Civil rights campaign highlighted need to keep political show on the road

Posted By: July 03, 2017

Deaglan de Breadun. Irish News. Belfast. Monday, July 3, 2017


My skill-set, if you’ll pardon the expression, does not include the ability to be in two places at once. So it was with considerable regret that because of a prior engagement I was unable to attend an event in the Linen Hall Library earlier this year, to mark the 50th anniversary of the establishment of the Northern Ireland Civil Rights Association.

It may have been half a century ago but some of the issues that led to the foundation of NICRA in January 1967 remain highly relevant. A handout promoting the Linen Hall event put it well: “The political framework established by the 1998 Good Friday Agreement is in some ways a return to the approach and values of the civil rights movement.”

It is difficult for anyone who wasn’t around at the time to appreciate the inspiring and uplifting influence of the civil rights marches and protests by the African-American community and their supporters in the US, under the courageous leadership of Dr. Martin Luther King Jr. Check out his glorious “I Have a Dream” speech on YouTube to get a flavor of it all.

The Linen Hall handout points out that all shades of political opinion in The North were represented on the first executive of NICRA: “Liberal, Labour, Nationalist, Republican, Communist and Trade Unionist; a Young Unionist was co-opted.”

One of the keys to the initial success of NICRA was that it left partition and the “national question” aside, for the time being anyway. The governments in Belfast and London were used to dealing with traditional republicanism. They tackled the IRA head-on, locked them up and engaged the support of the Dublin administration in the process, even though the latter was prone to an occasional bout of nationalist rhetoric at the same time.

Instead of ineffectual and, in the short term at least, futile calls for a United Ireland as a means of achieving equality, NICRA adopted the far more effective approach of demanding British rights for British subjects. What better way to undermine the sectarian basis of a statelet which London had set up and then promptly forgotten about for almost five decades? If you wanted to end partition – and not everyone in NICRA shared that aim – then the best way to do so was a mass campaign against its consequences, not a guerrilla war which could never get sufficient popular support.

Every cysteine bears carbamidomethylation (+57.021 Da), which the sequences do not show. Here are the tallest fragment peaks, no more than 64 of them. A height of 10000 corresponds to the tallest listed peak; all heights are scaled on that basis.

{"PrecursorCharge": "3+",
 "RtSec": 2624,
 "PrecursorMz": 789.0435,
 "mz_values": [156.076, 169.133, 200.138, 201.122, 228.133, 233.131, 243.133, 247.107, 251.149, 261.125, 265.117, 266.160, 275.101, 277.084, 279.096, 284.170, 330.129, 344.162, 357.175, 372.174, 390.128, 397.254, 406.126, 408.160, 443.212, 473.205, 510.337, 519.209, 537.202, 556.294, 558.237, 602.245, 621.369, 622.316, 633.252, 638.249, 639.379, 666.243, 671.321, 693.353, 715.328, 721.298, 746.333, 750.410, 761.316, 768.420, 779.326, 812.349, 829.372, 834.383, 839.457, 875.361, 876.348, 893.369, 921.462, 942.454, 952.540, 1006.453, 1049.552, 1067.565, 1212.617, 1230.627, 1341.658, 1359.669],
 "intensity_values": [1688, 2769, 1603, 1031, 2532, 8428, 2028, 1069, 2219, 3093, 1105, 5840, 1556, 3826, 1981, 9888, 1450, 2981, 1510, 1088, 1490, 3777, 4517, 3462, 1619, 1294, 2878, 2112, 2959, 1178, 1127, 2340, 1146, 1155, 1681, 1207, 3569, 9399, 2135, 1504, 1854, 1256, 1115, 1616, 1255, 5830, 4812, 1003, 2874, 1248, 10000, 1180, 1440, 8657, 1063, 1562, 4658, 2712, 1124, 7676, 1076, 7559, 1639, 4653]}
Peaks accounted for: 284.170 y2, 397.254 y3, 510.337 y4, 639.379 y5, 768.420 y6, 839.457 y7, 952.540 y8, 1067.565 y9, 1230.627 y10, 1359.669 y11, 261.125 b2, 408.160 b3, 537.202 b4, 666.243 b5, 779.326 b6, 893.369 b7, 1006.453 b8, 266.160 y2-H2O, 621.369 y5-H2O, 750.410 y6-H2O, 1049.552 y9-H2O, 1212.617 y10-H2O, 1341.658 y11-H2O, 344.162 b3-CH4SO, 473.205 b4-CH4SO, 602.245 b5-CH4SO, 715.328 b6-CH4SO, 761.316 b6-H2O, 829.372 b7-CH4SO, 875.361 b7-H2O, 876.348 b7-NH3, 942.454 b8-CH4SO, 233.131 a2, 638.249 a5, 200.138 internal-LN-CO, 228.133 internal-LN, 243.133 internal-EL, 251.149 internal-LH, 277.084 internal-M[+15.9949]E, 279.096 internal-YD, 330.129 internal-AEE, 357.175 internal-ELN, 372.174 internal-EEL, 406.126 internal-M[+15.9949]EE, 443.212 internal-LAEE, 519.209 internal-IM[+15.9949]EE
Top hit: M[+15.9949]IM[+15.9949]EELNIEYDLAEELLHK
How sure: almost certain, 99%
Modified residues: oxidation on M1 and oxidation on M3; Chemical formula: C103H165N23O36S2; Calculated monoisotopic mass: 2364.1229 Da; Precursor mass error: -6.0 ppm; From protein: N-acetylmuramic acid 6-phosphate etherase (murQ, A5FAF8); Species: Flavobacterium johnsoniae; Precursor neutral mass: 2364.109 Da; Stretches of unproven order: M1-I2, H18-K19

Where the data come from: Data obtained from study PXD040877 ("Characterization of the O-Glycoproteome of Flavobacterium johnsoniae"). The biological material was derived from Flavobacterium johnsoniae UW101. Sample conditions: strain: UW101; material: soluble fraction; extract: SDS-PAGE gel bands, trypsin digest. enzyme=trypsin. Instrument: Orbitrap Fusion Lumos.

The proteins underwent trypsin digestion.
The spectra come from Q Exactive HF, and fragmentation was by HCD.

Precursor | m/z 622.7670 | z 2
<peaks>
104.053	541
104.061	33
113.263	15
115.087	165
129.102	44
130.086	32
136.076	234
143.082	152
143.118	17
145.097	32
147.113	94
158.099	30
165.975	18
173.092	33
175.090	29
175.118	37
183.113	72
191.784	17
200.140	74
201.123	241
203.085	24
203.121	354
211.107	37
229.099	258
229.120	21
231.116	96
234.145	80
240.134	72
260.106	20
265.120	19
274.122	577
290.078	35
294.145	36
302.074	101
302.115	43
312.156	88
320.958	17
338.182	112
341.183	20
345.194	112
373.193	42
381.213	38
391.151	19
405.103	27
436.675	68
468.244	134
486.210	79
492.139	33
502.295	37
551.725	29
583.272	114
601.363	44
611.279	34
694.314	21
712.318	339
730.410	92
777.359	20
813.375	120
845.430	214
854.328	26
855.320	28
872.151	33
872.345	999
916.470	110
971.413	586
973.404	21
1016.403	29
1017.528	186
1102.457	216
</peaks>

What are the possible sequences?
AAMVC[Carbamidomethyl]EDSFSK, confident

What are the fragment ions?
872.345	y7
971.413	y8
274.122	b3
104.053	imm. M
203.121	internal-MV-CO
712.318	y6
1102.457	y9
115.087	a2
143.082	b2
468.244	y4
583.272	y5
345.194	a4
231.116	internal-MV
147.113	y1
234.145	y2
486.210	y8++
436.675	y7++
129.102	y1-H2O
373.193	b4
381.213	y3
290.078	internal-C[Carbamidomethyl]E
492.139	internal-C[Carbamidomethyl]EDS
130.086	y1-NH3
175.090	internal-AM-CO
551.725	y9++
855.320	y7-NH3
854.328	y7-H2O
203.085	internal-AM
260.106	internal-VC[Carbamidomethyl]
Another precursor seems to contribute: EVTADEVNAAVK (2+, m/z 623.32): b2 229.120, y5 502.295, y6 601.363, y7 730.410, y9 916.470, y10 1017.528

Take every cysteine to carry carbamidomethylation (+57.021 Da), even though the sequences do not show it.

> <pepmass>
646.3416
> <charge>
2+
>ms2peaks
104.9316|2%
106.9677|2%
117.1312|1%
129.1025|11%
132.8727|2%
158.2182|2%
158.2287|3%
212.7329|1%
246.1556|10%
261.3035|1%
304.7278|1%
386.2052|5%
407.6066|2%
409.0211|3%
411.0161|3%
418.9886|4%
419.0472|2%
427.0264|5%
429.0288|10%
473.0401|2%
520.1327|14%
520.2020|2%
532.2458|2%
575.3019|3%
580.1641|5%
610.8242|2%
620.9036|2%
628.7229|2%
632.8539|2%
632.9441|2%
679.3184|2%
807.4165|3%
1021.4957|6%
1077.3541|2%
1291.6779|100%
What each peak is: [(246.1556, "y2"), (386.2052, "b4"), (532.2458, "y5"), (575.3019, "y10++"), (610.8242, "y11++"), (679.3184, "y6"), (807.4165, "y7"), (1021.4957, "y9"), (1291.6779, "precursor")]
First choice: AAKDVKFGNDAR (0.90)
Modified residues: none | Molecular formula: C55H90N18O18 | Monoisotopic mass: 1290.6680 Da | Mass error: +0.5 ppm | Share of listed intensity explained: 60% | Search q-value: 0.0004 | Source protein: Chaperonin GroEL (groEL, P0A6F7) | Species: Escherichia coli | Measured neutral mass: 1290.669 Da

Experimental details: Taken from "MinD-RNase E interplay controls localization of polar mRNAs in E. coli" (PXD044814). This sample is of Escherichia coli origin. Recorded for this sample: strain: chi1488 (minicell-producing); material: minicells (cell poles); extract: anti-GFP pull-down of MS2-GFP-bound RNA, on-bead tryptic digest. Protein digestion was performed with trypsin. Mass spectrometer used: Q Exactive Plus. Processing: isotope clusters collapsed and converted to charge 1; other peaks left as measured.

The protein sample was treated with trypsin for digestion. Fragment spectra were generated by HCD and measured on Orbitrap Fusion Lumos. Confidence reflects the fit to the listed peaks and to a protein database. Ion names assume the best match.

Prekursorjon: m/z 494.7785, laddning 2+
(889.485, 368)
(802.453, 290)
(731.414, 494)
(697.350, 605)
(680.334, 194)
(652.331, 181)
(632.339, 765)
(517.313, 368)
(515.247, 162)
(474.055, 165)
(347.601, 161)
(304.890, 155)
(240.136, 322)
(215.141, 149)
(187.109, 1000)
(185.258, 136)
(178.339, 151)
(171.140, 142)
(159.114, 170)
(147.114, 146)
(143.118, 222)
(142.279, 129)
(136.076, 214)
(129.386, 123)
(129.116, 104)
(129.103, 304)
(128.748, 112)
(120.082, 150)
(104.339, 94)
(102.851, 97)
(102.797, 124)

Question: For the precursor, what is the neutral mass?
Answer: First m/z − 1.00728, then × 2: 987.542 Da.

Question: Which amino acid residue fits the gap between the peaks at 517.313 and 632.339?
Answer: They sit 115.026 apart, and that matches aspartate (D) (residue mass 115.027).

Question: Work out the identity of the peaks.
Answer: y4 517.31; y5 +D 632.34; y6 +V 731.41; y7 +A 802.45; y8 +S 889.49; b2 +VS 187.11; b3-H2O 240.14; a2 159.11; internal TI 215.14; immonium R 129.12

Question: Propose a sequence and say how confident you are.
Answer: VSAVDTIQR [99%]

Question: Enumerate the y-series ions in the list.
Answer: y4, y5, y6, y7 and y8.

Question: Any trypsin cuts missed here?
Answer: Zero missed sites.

Among those present at NICRA’s foundation was Anthony Coughlan, better-known for his long-standing opposition to the European Union project. He has written in the Dublin-based Village magazine that the civil rights protests succeeded in dividing unionism between the more liberal element and the hardliners and, even more importantly, putting the British government on the spot.

Substantial gains were made and for a time it seemed that a more egalitarian society could develop which might even agree in due course to get rid of the border on a peaceful and voluntary basis. Sadly there was a lack of foresight in different quarters and a failure to appreciate the potential for long-term horrific violence. The Belfast-to-Derry march of January 1969, leading to the dreadful Burntollet episode, was well-intentioned but naive and, apart from the likes of Terence O’Neill, the unionists failed to understand the crying need for compromise.

The relevance of all this today is that it highlights the necessity to keep the political show on the road. A forced marriage between the Democratic Unionist Party and Sinn Féin will never become a beacon of sweetness and light but they need to be together for the sake of the children, namely, those future generations who must never have to endure a renewal of the Troubles.

It’s an awesome and unenviable responsibility. Both parties are clearly under continuing pressure to gain as much as possible for their respective communities and give minimal concessions to “the other side”. Yet many of the leaders in the two organizations have personal knowledge of the terrible times that their small corner of our tiny island has gone through in the recent past.

Politics is a challenging profession and we can see how even fairly cohesive societies like the south of Ireland and the UK have problems setting up a stable government. It is of course far more difficult for parties in a situation where divisions between communities go back for centuries.

In that context, it was encouraging to see leaders of different churches issuing a united call for the restoration of the power-sharing executive. Perhaps we should have some form of common invocation: a joint prayer for the victims of, say, Bloody Sunday, Enniskillen, Omagh, Greysteel, Bloody Friday, Loughinisland, Birmingham, Warrington, Dublin, Monaghan, and Loughgall.

The list is virtually endless, so perhaps a bilingual plea in Irish and English would suffice: “Síocháin Dé inár measc/The peace of God be among us.”